ISAIAH 40:1-5, 9-11
TITUS 2:11-14, 3:4-7
LUKE 3:15-16, 21-22


Beloved Friends, for more than two weeks we have been celebrating some great Christmas Solemnities in relation to Jesus as an infant, viz; the Solemnities of the Holy Family, Mary Mother of God, and Epiphany. But this morning, Mother Church shifts our attention to the adult Jesus as we celebrate the Feast of the Baptism of the Lord. This celebration marks Jesus’ first public appearance as an adult with his baptism by John the Baptist in the river Jordan.

Historically, this feast was originally one of the three Gospel events marked by the feast of Epiphany. However, because it was overshadowed in the Western Church by the visit of the Magi, Pope Pius X11 in 1955 instituted it as a separate liturgical commemoration of Christ’s baptism. This affirmed the Baptism of the Lord as a great part of Theophany and in it the mystery of the Blessed Trinity was manifested. But it was Pope Paul 1V who fixed it for the Sunday after January 6th or if in a particular country the Epiphany is celebrated on the 7th or 8th January, on the following Monday. Pope John Paul 11 was the one who added the custom of the Pope baptizing babies on this day in the Sistine Chapel.
This celebration therefore marks the transition from the Liturgical season of Christmas into the Liturgical season of Ordinary Time.

Today is thus the first Sunday of Ordinary Time and although it is not celebrated, the prayers for its Mass will be said during this week beginning tomorrow. This wonderful celebration reveals to us who Jesus is. Also, in the Jordan scene we see the threefold presence of the Holy Trinity; the Spirit was seen in the form of a dove and the son was affirmed by the Father (cf John 3:21-22).

Beloved in Christ, the importance of this great event is characterized by the fact that all the three Evangelists of the Synoptic Gospels write about it with slight difference in their individual accounts, though in reality they all agree that this event marks the beginning of the public ministry of Jesus Christ. This notwithstanding, it is important to state that Jesus did not need the baptism of John, since it was meant for repentance and confession of sins; for although, He appeared in the ‘substance of our flesh’, He was absolutely sinless and impeccable.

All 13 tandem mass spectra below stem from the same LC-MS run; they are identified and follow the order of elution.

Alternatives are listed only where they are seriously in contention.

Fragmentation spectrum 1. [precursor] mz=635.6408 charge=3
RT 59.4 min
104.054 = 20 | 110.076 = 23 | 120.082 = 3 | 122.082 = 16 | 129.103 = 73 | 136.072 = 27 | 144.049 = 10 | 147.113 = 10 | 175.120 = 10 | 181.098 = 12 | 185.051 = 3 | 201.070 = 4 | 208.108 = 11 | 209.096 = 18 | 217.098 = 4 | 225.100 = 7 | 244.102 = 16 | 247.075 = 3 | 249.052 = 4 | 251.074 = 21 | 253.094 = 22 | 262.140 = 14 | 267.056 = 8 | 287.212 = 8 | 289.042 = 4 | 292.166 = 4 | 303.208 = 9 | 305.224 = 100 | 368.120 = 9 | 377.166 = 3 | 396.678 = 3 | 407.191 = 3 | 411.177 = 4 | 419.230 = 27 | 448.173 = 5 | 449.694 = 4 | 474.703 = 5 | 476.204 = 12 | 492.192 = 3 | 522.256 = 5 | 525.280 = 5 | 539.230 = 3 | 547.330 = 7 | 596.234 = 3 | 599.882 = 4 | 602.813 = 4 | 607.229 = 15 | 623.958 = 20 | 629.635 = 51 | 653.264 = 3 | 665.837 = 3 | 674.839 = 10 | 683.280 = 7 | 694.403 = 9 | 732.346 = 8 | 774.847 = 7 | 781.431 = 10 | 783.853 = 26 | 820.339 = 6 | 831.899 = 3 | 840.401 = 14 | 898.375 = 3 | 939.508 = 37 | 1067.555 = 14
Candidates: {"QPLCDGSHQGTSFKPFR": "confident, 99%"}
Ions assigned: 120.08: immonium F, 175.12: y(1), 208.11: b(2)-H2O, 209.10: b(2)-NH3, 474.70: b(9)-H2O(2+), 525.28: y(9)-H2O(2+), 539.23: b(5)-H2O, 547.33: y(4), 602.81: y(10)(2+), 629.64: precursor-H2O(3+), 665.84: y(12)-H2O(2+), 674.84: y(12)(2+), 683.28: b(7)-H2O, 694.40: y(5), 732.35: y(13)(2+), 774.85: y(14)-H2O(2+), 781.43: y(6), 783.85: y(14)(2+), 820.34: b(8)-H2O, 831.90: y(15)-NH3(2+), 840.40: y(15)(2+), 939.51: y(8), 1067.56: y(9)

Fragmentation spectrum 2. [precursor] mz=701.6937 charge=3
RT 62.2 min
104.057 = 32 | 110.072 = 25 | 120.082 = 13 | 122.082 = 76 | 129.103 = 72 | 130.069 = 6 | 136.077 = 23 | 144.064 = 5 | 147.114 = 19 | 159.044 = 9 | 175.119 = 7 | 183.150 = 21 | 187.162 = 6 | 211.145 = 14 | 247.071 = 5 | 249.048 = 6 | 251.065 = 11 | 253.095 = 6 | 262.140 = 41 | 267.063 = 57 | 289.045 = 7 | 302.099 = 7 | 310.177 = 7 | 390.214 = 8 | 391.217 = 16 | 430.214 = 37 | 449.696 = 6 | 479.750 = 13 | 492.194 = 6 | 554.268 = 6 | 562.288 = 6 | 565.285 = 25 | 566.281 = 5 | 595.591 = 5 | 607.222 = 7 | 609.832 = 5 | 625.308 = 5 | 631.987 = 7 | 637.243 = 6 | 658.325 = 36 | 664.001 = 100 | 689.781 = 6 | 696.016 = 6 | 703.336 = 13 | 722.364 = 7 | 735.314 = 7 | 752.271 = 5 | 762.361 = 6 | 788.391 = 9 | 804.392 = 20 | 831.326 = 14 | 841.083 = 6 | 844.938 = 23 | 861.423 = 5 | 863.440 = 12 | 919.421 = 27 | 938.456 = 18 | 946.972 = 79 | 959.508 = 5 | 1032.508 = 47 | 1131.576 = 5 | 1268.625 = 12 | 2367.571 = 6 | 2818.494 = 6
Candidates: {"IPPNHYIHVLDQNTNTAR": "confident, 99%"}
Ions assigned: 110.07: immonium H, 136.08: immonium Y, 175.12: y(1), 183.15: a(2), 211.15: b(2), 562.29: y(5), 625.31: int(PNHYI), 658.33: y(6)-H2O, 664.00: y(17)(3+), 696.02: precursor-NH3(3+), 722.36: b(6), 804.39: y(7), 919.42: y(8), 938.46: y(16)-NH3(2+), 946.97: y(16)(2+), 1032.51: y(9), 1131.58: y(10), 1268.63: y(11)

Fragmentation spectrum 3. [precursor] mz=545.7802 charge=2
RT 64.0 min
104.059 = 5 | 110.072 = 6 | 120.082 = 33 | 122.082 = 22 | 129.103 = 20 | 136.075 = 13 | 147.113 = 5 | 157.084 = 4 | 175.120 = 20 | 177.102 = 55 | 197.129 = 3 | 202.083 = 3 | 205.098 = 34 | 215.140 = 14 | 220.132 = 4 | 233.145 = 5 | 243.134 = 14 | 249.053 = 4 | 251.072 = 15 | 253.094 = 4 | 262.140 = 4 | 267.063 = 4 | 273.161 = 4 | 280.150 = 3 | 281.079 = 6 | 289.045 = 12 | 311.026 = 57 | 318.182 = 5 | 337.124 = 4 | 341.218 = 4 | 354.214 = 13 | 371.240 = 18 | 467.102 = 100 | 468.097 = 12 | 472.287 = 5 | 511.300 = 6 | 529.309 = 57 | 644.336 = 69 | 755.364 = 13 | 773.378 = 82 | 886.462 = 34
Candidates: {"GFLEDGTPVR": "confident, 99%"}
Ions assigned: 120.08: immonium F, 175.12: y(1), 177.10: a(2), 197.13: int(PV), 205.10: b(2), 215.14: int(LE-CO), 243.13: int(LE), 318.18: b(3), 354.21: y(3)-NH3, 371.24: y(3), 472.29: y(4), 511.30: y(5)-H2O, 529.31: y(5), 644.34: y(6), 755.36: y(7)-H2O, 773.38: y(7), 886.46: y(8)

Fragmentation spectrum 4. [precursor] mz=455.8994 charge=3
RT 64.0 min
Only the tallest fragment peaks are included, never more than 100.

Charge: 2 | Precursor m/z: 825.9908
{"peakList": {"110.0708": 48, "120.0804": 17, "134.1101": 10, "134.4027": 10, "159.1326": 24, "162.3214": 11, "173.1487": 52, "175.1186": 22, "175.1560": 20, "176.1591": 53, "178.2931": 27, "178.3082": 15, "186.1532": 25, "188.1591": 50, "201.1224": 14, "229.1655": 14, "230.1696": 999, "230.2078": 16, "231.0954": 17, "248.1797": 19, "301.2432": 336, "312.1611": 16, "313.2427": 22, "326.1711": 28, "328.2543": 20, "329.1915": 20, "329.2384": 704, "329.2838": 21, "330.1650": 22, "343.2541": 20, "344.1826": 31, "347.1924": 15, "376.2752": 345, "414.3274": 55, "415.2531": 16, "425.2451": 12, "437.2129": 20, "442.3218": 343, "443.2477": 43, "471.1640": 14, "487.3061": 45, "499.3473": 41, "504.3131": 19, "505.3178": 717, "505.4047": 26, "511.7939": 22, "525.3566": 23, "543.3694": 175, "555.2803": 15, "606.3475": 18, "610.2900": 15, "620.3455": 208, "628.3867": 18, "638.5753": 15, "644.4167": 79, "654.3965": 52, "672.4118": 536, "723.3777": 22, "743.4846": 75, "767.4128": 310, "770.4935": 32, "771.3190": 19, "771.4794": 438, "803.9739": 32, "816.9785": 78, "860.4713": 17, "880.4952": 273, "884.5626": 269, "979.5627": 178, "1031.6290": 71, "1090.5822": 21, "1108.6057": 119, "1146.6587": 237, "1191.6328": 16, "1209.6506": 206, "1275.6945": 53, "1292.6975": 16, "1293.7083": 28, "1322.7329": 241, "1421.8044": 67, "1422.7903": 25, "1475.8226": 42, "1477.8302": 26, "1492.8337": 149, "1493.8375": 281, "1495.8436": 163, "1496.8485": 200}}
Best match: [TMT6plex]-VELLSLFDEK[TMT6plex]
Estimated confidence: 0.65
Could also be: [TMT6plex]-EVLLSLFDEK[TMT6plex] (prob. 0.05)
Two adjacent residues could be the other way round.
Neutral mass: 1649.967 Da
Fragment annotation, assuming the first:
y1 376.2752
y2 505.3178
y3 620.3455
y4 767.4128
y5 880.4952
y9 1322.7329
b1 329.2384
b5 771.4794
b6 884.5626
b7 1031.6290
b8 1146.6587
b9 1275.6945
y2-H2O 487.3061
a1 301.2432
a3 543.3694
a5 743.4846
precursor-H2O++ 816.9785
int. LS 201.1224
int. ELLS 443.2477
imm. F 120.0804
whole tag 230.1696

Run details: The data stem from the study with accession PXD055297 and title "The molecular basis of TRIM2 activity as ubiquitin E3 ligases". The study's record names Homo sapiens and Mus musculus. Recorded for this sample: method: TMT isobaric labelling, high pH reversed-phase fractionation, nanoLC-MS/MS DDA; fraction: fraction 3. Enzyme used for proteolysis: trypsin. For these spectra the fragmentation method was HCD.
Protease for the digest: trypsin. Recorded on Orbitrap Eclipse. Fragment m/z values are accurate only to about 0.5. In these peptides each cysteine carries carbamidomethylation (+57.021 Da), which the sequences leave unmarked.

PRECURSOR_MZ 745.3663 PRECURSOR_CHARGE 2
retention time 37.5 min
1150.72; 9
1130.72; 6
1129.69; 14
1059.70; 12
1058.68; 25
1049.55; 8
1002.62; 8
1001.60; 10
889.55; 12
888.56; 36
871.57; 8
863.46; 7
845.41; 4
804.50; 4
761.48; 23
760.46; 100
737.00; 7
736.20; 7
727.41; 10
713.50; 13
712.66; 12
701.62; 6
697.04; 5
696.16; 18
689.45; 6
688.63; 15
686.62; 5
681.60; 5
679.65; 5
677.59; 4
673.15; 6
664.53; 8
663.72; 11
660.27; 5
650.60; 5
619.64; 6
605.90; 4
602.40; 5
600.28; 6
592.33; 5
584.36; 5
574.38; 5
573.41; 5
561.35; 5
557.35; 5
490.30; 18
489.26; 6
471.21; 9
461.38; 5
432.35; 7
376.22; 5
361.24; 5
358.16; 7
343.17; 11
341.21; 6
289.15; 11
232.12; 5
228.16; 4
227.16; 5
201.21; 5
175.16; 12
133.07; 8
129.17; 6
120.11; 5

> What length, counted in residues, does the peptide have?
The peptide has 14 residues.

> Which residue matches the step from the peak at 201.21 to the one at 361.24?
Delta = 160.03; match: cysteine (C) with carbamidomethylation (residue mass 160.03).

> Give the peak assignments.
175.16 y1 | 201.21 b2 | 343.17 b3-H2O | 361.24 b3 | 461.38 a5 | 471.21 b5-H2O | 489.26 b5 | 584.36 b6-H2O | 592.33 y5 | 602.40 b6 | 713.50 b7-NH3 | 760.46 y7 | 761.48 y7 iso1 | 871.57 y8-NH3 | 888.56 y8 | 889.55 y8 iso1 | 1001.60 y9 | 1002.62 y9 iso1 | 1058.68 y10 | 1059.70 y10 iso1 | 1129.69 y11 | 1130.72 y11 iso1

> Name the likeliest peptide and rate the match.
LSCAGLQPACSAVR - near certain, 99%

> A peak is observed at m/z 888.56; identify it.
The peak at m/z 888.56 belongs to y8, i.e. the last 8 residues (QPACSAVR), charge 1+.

Consequently, Jesus yielded to and accepted the baptism of John for the following reasons:
1. Jesus did it to show his unity and solidarity with the human race which He came to save. He accepted it so as to identify himself with humanity. He thus allowed himself to be numbered among sinners though He was without sin.
2. Jesus did it to sanctify the waters of baptism, so that our sins are washed away and we come to the state of grace in order to follow Him. He gave to the waters of baptism the power to beget sons and daughters of God by conferring upon it the power of true baptism which would remove the sins of the world: ‘Behold the Lamb of God, behold Him who takes away the sin of the world (cf John 1:29).

Beloved in Christ, the baptism of Jesus is therefore a pointer to our own baptism and a very significant event for us. Christian baptism thus remains valid whether done by immersion or aspersion or affusion at infancy or at adulthood. What is important remains the intention, the matter (water), and the form (words).

However, for Jesus, His baptism was not because He needed to be cleansed of some sin, but to become like us in all things but sin.
It is therefore equally important to note that many of the incidents which accompanied Christ’s baptism are symbolic of what happened at our baptism; at Christ’s baptism the Holy Spirit descended upon him, at our own baptism the Holy trinity took its abode in our soul. Also, at His baptism the heavens opened and Christ was proclaimed the ‘Beloved Son’ of the Father, at our own baptism we become adopted sons and daughters of God and heaven becomes our eternal home.

Again, it is important to affirm that for us, the celebration of baptism begins with the question ‘what name do you give to your child’- a reminder that this sacrament is about who we are and who we will be. Hence, to be baptized is to be defined in a new way. Baptism then is a transforming experience in which God lives in us and we live in God. We are empowered by God’s grace and favour to live as Disciples of Christ.

Beloved in Christ, as we celebrate the feast of the Baptism of the Lord, the Church wishes to remind us that by our baptism God has given us the special privilege of being His adopted sons and daughters and as a consequence we are obliged to live lives that measure up to the demand of being a son and a daughter of God.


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